Connecting the spots

Notes on migration and environment from a geographical perspective

Benjamin Etzold

Benjamin Etzold

Benjamin Etzold is a senior researcher at the Bonn International Center for Conversion GmbH. From 2007 to 2016, he worked in the Geography Department of the University of Bonn, where he also obtained his PhD in 2012 with his research on the livelihoods of street vendors and political contestations in Dhaka, Bangladesh. Since then, he has led a case study on rainfall variability, food security and human mobility in Bangladesh in the research project “Where the Rain falls” by the UN University and CARE. His expertise is in refugee and migration studies, social geography, livelihoods of vulnerable populations, labor relations, and food security.

Oct 26th 2017 by Benjamin Etzold

Dynamic Livelihood Trajectories in Translocal Spaces

A Journey Through Four Rooms of Livelihood Studies

Mobility and translocality shape the everyday life and livelihoods of an increasing number of people. The IOM estimates that 244 million people live as international migrants outside of their country of birth. Migrants, their family members and friends, and agents who facilitate mobility create translocal spaces through interactions and transactions. Positions within translocal spaces are unequally distributed and so are the perils and benefits of mobility and translocality in terms of livelihood outcomes and human development. It is no surprise then that more and more scholars in development studies are interested in mobility and translocality and their ripple effects on social relations and people’s livelihood security.

“Livelihoods and Development”, the new edited book by Leo de Haan, one of the most prominent livelihood scholars and former director of the International Institute of Social Studies in The Hague, clearly shows this trend. The thorough conceptual reflections and insightful case studies by the book’s contributors counter criticism that arose in the early 2000s that livelihood studies would be too static and largely place-bound and that far too much emphasis is put on individuals’ capabilities, whilst broader economic conditions and political relations are seemingly ignored. Instead, the book demonstrates livelihood scholars’ deep and systematic engagement with structural inequalities, local politics, and development interventions (see chapter by Urs Geiser), with conflict and violence and how these are spatially configured (see chapter by Clare Collingwood Esland), with communities’ dynamic pathways of development (see chapter by Jan Willem le Grand and Annelies Zoomers), with mobility and how migrants’ situated practices contribute to changing labour relations and social inclusion (see chapter by Charles do Rego and Jeanne de Bruin), and with the role of ICT in the creation of new translocal commercial spaces and new forms of livelihood security (see chapter by Griet Steel et al.).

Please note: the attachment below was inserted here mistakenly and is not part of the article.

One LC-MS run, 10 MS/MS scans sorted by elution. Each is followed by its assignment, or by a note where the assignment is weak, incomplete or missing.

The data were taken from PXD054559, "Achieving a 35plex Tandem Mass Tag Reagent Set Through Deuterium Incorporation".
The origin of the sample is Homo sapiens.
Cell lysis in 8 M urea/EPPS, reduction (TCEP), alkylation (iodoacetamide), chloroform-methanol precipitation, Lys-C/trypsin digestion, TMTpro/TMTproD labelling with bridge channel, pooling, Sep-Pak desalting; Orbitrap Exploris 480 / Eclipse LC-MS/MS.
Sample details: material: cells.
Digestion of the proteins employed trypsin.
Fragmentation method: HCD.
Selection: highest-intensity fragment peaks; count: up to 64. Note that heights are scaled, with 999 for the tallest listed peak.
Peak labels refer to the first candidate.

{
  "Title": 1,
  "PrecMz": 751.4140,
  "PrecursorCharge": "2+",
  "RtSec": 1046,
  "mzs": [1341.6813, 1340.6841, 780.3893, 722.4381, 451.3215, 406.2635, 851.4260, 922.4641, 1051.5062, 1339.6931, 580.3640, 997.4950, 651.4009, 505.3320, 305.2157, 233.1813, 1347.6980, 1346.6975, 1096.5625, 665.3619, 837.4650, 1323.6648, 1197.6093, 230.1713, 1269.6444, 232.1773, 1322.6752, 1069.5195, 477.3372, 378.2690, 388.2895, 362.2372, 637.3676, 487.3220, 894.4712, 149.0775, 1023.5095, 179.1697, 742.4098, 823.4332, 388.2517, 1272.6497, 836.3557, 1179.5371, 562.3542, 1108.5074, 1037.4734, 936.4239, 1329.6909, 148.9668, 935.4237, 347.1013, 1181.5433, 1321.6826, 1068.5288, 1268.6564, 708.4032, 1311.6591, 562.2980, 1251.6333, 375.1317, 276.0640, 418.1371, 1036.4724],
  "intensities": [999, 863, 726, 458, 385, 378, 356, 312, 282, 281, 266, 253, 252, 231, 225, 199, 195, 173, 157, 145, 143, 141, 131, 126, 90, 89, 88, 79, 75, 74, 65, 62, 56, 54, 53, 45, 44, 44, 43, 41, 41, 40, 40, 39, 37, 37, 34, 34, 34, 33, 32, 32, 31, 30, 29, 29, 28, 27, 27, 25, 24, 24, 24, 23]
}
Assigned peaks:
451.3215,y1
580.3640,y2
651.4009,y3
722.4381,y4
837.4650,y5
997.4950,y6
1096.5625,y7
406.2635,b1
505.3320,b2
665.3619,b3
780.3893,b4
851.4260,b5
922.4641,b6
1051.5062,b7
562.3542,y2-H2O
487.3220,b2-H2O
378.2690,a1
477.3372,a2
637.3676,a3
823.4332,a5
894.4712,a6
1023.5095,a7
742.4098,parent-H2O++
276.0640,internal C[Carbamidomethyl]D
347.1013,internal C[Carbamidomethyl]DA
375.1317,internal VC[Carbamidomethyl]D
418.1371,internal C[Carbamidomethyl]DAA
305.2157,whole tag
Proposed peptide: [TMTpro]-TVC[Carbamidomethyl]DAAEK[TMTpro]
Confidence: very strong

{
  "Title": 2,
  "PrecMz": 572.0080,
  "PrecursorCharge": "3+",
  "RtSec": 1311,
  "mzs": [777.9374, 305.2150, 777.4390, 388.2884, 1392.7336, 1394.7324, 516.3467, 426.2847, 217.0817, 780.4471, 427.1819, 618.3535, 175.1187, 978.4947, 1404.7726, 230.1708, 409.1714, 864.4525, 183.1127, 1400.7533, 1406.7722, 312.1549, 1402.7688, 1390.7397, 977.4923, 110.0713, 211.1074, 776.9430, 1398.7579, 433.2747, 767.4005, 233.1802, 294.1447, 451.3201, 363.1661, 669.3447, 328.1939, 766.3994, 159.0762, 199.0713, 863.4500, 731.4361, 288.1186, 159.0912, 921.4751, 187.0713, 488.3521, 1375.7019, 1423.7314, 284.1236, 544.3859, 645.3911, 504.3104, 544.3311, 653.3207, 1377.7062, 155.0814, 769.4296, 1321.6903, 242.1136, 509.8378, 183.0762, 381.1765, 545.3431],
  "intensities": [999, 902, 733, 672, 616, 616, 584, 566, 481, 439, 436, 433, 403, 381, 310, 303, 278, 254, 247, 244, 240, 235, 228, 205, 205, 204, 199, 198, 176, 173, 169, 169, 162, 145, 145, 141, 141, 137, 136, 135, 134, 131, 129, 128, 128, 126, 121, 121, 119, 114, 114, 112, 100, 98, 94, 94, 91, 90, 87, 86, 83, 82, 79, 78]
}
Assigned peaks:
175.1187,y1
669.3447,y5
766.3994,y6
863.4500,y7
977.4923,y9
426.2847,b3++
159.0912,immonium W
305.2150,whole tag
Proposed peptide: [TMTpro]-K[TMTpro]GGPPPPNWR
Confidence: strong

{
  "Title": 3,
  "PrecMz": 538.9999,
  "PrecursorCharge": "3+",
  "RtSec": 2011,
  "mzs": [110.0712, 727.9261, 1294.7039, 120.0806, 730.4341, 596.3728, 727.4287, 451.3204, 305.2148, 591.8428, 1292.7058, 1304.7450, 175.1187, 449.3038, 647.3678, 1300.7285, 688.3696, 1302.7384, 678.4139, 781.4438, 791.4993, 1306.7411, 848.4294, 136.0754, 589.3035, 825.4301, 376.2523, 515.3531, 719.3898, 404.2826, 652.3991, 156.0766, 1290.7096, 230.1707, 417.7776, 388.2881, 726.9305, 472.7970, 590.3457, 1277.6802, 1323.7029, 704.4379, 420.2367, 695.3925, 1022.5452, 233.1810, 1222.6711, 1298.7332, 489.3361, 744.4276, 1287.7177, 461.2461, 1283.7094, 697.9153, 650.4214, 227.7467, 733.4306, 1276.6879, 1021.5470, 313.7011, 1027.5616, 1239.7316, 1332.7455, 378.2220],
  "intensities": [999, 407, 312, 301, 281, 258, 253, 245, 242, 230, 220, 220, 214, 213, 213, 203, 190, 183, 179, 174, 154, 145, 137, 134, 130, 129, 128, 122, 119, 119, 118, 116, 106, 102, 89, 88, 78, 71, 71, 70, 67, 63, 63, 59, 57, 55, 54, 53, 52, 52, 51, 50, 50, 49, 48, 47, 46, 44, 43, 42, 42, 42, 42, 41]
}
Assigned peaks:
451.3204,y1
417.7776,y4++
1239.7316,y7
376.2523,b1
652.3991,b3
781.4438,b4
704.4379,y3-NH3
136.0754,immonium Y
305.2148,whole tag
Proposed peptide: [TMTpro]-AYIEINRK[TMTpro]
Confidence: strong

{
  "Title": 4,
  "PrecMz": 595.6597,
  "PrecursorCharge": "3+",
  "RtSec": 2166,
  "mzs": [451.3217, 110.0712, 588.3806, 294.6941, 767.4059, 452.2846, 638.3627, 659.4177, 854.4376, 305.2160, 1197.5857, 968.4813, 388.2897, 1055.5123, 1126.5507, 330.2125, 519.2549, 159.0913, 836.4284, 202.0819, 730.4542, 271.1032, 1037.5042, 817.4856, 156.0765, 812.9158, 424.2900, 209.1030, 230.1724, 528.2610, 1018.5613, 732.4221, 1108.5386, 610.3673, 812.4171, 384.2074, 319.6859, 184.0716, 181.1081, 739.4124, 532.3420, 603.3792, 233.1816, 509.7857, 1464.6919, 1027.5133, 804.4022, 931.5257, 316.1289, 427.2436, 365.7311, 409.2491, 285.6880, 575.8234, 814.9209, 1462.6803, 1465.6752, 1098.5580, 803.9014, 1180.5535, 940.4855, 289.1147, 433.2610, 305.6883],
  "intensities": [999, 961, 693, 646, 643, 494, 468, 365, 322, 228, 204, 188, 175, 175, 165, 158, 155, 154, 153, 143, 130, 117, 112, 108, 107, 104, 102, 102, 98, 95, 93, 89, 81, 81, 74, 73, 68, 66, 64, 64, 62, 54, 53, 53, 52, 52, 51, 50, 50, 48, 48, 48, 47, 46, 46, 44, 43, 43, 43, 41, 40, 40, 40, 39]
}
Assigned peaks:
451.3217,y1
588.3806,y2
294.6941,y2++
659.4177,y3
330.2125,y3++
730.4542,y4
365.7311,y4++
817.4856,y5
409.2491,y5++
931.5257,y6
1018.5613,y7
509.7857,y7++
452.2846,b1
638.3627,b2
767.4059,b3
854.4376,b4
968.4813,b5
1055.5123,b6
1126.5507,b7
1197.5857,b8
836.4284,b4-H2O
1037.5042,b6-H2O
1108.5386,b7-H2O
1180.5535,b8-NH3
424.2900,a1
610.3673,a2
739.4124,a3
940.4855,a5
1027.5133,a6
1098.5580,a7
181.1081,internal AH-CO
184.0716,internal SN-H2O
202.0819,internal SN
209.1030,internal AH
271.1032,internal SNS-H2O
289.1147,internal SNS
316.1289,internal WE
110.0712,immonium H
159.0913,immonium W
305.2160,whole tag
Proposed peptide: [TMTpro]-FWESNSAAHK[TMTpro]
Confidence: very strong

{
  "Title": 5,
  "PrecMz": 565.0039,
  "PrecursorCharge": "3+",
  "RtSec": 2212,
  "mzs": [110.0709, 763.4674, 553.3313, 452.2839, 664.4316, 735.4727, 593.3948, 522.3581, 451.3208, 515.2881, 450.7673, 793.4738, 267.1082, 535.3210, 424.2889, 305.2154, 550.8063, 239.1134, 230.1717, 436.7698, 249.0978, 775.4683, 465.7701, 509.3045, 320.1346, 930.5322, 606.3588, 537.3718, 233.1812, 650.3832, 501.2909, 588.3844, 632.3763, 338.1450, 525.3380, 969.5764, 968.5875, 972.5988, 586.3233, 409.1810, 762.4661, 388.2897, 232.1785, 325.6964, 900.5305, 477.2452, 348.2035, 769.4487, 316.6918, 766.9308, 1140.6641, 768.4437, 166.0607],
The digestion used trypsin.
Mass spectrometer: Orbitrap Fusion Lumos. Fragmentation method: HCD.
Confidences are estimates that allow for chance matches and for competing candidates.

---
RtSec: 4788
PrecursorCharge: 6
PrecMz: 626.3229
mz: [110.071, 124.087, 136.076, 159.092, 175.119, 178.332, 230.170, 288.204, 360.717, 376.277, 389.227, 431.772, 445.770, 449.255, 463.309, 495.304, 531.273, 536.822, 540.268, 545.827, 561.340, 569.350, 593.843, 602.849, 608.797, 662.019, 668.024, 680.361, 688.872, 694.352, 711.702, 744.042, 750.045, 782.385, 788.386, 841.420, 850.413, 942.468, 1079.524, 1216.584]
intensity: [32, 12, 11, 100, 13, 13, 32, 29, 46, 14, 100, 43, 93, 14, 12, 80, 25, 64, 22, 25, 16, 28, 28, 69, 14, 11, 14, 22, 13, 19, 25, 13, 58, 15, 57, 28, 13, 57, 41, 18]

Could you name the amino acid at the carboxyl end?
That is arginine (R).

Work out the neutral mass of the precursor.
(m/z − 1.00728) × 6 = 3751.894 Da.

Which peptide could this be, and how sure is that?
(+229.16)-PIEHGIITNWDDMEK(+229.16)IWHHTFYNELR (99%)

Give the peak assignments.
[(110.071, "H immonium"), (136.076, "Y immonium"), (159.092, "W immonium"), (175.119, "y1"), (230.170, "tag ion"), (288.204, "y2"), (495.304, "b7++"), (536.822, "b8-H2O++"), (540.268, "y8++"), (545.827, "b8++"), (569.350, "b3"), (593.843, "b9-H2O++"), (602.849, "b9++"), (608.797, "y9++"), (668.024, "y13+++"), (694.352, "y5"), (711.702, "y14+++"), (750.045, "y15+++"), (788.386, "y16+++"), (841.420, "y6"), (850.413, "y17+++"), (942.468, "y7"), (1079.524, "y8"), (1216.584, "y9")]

Migrants are particularly active agents who fundamentally contribute to (re)producing places as crossroads through their local and translocal practices."

In my own contribution “Mobility, Space and Livelihood Trajectories”, I link debates in development and mobility studies by focusing on people’s livelihood trajectories through translocal spaces. I play with the “journey-through-rooms metaphor” that was proposed by de Haan and Zoomers (2005) in order to explain the social and spatial dimensions of mobility and how they relate to dynamically evolving livelihoods. The ‘rooms’ that open up with or withhold livelihood opportunities can first be understood as ‘social fields’ (in the sense of Bourdieu) through which agents navigate by taking on positions, by leaving certain rooms and moving on to new ones. Access to livelihood opportunities might be restricted for certain people or groups. Each room has its own logic, its principles of inclusion and exclusion. In this sociological reading, the journey through rooms might be experienced by an agent as upward or downward movement – as enhanced or reduced livelihood security.